When children fall or get hurt, when they are scared, they frequently cry. How can we encourage them to “just cry it out”? How often do we feel relief when we cry, particularly after the loss of someone we have deeply cared for? And, what about hugs? How can we hug our kids, when they need the comforting assurance that we are there for them in this painful moment? How do we convey to them that the painful feelings they are having is normal after what they have lost? It is challenging in our litigious culture to provide closeness and human contact for our hurting children; however, it is the greatest contradiction of providing perceptual safety to children. To be held by a safe person is to be comforted; and yet, we must be very cautious with touch with children who have experienced hurtful and negative touch. The reassurance of a hug, while in grief, says more than most words can ever say.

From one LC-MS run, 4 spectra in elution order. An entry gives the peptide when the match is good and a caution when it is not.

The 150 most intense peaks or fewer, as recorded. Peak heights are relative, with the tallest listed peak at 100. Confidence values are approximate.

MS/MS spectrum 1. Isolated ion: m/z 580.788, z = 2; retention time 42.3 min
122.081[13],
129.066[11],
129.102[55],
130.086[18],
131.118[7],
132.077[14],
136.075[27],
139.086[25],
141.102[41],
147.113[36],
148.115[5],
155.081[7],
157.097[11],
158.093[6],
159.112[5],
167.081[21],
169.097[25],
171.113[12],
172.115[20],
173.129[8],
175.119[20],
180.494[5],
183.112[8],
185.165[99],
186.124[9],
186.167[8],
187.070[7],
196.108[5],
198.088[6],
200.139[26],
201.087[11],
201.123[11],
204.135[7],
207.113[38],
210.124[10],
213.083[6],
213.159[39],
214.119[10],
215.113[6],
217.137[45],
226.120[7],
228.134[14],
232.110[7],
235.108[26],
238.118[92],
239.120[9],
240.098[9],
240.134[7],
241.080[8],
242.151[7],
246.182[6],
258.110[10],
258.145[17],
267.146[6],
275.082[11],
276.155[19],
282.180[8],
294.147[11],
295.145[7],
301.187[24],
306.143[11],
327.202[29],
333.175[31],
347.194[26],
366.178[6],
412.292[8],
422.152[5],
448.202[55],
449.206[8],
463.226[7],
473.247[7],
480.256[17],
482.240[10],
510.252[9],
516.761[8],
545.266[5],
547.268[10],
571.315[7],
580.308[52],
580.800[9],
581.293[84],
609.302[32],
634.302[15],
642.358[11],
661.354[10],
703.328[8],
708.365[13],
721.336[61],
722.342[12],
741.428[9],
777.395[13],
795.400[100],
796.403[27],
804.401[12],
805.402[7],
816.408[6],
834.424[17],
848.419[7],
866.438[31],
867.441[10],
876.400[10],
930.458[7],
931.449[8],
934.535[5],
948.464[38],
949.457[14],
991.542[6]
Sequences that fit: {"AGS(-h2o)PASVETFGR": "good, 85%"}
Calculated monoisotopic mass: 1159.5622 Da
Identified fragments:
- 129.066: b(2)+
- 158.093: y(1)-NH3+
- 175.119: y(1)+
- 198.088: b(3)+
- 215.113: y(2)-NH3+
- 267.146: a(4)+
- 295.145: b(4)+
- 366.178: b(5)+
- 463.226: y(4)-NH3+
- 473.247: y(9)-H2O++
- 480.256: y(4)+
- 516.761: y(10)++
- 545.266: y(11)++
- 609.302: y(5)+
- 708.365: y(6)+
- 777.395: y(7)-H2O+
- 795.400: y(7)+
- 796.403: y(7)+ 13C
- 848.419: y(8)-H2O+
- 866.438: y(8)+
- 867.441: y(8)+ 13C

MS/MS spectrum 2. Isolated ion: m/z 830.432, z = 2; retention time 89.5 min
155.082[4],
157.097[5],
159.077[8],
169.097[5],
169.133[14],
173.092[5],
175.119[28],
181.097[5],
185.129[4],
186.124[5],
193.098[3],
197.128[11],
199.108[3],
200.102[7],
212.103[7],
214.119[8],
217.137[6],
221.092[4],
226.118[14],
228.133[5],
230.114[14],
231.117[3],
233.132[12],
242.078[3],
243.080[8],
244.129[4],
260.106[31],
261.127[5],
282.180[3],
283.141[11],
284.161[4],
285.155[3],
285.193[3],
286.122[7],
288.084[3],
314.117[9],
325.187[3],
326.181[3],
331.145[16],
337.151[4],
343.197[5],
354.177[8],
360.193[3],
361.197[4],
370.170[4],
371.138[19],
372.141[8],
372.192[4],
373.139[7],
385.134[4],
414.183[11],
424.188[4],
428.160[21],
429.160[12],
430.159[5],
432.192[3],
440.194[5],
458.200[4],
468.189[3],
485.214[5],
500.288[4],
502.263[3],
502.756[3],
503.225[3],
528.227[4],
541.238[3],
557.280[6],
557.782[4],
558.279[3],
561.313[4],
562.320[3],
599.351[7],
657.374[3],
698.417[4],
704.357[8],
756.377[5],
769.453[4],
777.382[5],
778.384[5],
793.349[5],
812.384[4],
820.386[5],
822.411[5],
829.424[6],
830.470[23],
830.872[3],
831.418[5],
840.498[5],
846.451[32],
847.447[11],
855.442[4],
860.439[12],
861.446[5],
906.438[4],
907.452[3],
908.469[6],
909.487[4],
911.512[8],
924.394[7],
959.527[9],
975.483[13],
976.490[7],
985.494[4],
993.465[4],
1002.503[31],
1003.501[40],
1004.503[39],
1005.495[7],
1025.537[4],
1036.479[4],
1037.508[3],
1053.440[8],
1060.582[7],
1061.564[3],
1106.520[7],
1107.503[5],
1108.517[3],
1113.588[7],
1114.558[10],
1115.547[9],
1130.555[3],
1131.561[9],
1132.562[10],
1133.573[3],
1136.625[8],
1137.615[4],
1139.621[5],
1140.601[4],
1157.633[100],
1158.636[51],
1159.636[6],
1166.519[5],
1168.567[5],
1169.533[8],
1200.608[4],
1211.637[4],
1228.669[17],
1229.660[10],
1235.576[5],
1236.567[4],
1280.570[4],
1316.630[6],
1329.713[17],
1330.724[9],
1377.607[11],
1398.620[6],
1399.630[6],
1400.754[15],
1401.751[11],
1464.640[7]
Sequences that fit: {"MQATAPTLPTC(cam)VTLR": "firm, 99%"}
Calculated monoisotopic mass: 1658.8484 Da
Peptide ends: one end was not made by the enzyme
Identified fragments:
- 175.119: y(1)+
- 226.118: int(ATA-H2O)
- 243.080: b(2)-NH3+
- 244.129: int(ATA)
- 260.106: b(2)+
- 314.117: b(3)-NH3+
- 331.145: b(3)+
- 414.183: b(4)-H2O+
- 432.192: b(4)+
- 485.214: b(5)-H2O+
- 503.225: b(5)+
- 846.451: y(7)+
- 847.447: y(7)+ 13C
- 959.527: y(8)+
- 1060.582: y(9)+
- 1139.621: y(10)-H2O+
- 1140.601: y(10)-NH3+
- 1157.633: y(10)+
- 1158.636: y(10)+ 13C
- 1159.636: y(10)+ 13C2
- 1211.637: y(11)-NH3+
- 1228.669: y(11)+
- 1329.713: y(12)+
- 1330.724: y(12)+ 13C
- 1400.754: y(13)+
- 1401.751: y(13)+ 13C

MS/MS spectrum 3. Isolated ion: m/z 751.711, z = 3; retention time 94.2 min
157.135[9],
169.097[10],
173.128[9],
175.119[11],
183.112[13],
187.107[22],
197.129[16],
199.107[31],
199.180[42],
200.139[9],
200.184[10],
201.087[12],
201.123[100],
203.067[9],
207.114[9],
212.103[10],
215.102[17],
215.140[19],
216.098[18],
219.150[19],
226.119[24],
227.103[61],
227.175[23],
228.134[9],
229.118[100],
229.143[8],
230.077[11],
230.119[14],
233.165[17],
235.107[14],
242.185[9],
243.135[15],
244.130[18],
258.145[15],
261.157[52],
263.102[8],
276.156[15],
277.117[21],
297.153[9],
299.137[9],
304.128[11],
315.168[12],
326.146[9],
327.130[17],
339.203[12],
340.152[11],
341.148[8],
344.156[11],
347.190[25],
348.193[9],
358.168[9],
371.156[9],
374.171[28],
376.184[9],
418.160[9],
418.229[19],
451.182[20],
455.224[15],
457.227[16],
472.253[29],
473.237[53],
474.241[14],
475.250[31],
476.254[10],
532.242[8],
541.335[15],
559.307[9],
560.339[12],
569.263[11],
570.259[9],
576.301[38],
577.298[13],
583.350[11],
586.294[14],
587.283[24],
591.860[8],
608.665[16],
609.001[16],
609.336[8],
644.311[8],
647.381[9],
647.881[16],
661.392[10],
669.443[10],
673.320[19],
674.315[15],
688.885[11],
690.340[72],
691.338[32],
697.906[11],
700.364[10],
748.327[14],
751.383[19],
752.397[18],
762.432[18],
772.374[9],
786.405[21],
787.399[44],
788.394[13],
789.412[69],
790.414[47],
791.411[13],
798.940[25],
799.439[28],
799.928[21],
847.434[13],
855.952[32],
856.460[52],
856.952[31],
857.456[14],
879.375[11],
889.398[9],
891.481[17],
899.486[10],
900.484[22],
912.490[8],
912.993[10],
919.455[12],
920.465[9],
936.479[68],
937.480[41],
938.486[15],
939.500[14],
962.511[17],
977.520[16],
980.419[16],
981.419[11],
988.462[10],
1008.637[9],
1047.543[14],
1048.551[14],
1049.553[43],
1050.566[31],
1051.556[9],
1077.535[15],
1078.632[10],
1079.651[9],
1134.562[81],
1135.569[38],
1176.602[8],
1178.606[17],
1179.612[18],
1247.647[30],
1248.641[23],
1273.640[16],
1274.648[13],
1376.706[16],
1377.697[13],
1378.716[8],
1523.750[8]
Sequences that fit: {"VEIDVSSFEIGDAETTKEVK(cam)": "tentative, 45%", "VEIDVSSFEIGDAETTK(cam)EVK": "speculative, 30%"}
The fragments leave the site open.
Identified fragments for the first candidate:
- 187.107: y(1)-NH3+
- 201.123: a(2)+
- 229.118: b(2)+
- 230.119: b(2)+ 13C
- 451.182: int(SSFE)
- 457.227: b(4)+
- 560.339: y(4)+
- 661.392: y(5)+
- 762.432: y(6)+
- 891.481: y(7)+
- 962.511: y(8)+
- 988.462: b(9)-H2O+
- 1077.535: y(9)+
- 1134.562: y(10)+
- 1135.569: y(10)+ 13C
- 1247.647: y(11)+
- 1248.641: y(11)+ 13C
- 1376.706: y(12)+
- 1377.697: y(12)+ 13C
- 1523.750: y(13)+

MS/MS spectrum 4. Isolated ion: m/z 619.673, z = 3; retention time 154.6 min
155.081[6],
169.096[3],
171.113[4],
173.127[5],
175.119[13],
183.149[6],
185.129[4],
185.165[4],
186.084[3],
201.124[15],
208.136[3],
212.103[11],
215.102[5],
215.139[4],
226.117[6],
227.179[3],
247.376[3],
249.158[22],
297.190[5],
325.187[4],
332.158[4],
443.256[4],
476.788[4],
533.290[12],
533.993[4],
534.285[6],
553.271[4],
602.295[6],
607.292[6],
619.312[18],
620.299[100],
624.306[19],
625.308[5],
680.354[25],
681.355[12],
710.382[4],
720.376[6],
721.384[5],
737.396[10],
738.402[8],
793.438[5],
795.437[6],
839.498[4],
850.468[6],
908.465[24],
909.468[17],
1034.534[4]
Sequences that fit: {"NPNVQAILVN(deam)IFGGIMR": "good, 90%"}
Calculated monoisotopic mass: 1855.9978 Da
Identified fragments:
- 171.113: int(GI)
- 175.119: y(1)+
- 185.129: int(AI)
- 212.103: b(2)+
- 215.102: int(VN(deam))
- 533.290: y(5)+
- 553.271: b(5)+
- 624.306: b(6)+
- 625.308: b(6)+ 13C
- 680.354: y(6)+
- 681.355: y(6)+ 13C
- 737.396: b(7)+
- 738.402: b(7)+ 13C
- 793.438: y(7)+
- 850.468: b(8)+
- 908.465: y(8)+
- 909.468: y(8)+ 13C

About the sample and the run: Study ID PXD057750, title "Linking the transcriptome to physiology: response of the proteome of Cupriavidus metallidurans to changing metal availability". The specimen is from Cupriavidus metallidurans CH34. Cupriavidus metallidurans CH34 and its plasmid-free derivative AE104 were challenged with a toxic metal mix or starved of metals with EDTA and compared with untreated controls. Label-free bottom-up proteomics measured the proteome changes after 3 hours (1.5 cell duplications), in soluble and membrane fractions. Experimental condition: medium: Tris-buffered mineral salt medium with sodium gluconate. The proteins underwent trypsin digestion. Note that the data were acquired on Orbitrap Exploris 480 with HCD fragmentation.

Excerpt from THE 3-5-7 MODEL, A PRACTICE APPROACH TO PERMANENCY, Stories of Hope & Healing for Children, Youth and Families, p. 40.